But as you might already assume by now, we need to focus on the groove. After all, this is an important part of every R&B song. I would suggest that you add some percussive elements to it as well. But keep it subtle.

And similar to No Diggity, you can add in an occasional bass line or a riff. Of course, these songs have a completely different feel. Just don’t overdo it on the fills. 

Link to tab

7. No One by Alicia Keys

Released in 2007, Alicia Keys’ No One became an instant classic. Needless to say, it’s also a pretty popular one to cover. While it’s not a guitar-oriented song, you can do some incredible stuff with it.

There are a few ways to approach this song. Most covers focus on finger-picking arrangements. This is probably the best way to go about it. Such an arrangement will keep the song’s original vibe. However, you can also do a simple chord-strumming version as well. 

The one that I shared here is an instrumental cover. This is a more challenging approach as you have to cover the progression and the vocal melody at the same time. But it can also be a very fun way to improve your guitar skills.

Link to tab

8. I’d Rather Go Blind by Etta James

I’d Rather Go Blind takes us back to 1967. Now, you should be very careful with this Etta James classic. The song has been covered so many times. And not many people know how to replicate Etta’s deep emotional performance in it.

Things get even more challenging if you’re doing an acoustic cover. You’ll need to handle dynamics pretty well. Learning the chords and the arrangement won’t be much of an issue. But if you want to do it justice, you’ll really need to feel this one.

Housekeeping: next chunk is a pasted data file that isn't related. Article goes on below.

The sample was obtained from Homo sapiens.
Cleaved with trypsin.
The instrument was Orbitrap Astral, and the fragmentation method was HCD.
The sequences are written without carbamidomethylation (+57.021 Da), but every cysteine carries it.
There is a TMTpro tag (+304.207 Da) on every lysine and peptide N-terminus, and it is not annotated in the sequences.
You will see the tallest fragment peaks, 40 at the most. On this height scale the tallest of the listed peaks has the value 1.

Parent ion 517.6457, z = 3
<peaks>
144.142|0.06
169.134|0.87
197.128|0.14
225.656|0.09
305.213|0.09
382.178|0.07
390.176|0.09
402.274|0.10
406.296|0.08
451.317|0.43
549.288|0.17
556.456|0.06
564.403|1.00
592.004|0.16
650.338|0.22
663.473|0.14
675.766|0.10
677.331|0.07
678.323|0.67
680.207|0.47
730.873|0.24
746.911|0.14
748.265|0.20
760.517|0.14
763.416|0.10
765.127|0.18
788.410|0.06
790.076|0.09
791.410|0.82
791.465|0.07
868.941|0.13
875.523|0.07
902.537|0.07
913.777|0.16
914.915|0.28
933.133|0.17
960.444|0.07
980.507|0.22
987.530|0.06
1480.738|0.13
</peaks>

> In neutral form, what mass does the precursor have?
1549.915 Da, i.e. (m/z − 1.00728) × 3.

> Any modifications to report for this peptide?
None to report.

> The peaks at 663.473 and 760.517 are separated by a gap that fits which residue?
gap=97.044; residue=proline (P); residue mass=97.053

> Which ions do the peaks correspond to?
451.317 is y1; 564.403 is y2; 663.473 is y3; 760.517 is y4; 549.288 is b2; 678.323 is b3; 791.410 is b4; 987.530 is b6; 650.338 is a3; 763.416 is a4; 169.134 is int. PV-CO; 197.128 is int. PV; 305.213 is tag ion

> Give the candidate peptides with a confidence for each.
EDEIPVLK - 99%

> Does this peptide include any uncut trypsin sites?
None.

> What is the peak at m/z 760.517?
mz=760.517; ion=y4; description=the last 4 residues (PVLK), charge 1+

Link to tab

9. Ain’t No Sunshine by Bill Withers

Bill Withers’ Ain’t No Sunshine should be in every guitar player’s repertoire. This early ’70s classic has a pretty simple chord progression. For the most part, you’re using A minor, E minor, and G major. Then there are a few parts where you’ll play E minor and D minor, before going back to A minor.

What’s important to know about this song is its steady tempo. If you’re not used to such songs, you might end up speeding it up. Always have its overall melancholic feel in mind when you’re playing it. Although it’s not a difficult song, plenty of performers make some mistakes playing Ain’t No Sunshine.

Link to tab

10. Get Gone by Ideal

Another one that I’d like to feature here is Get Gone by Ideal. Sure, we’re looking at a short-lived band that could have achieved much more. But their debut self-titled album, which is their only one, deserves more praise.

The original recording of Get Gone features an acoustic guitar. There’s a serious jazzy feel to these parts which fits perfectly with the song’s arrangement. But overall, it shouldn’t be that difficult to memorize and perform.

It may be a bit tricky to sing it and play it properly at the same time. Unless you’re planning to do a simpler version where you’re just strumming along to the chord progression. Either way, this is an underrated gem of R&B.

Link to tab

R&B Guitar Songs: Conclusion

I hope this article has helped you think through R&B guitar songs that you may want to learn!

And if you want to read more about great songs to learn on this blog, then check out:

Lastly, feel free to leave a message in the comments below if you have questions about this or another guitar-related topic!